Okinawa Island is like Japan with extra wasabi. Japanese is widely spoken here but languages of the Ryukyu Kingdom are still in use today and incomprehensible to those on the mainland. Naha is the prefecture’s capital city, located in the south of the largest island, Okinawa-hontō, and the best place to get a feel for what this amazing region has to offer. You’ll have all the urban luxuries a traveller could ask for, such as shopping and nightlife in Kokusai Dori (International Street), a pleasant walk in rustic Shikina-en Garden, or a visit to Shuri Castle near the city’s eastern edge. The castle’s age is unknown and had to be almost completely rebuilt after World War II using photographs for reference. It can be reached from Shuri Station of the Okinawa Monorail, and goes well with a walk down Shrikinjocho Stone-Path Road – which seems to be lifted straight from the past – as you head back into the city.
However, Naha is only the tip of the iceberg. The coast and waters of Okinawa are its main draws, beating anything you’ll find on mainland Japan. Because the islands are located further south, a pleasant warmer climate can be enjoyed pretty much year around. This helps no matter what you do but the weather really shines on the beaches. You can romp alongside other beachgoers at popular spots like Manza and Moon Beach – both packed with activities, watch the sunset off Sunset Beach, and dive or snorkel at Cape Maeda and Odo Kaigan – and that’s only on the main island!
You’re also going to want to stop by Nago, if only to visit Okinawa Churaumi Aquarium, a four-storey facility with 77 tanks holding 10,000 cubic metres of water. The largest tank, The Kuroshio Sea, is home to many whale sharks and manta rays – you may find regular diving boring after this!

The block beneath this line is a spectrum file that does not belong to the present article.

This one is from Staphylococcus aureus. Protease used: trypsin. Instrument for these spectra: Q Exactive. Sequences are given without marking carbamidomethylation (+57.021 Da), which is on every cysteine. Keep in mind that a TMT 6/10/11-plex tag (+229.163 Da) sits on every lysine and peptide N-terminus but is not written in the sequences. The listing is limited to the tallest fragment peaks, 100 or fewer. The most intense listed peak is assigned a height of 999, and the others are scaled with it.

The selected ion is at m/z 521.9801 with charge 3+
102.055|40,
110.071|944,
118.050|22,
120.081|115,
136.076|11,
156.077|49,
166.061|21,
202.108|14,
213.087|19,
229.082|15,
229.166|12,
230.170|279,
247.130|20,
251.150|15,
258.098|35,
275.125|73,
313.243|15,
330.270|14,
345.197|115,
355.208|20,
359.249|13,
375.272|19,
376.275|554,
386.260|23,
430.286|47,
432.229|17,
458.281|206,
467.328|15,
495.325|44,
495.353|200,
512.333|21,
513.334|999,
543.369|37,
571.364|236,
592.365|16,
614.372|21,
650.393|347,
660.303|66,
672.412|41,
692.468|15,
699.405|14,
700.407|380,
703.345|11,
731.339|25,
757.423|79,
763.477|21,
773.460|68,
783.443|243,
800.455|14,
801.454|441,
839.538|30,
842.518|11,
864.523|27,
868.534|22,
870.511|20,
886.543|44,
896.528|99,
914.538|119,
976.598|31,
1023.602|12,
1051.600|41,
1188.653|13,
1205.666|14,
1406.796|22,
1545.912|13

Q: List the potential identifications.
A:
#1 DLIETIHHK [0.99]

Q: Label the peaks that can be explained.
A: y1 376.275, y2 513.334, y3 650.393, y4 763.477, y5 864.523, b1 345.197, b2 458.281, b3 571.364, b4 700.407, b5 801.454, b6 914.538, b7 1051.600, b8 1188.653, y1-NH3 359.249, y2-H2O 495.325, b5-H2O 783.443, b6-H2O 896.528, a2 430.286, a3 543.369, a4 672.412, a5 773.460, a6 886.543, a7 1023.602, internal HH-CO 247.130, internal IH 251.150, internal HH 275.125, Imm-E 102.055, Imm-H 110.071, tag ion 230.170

If you’re the adventurous type, why not venture out to other islands that are part of the Okinawa, Miyako and Yaeyama archipelagos? The latter group has Iriomote, second in size only to Okinawa itself but contrastingly unpopulated. You have to get there by boat but it has fantastic waterfalls and inland beauty. Ishigaki gives you fantastic beaches and a good chance of seeing manta rays in the wild. The region also has world-class offshore fishing, which of course results in some mean seafood.
For one of Okinawa’s cultural highlights you should make your way to Tarama of the Miyako Islands during Hachigatsu Odori, the August dance festival. From the 8th to 10th, the island is inundated with visitors and media arriving to view and record festivities. Expect crowds and plenty of partying!
So wot are you waiting for? It’s time to book a hotel to Okinawa and choose from our selection of flights to see this beautiful side of Japan.
Hotels in Okinawa start at AU$61 per night. Prices and availability subject to change. Additional terms may apply.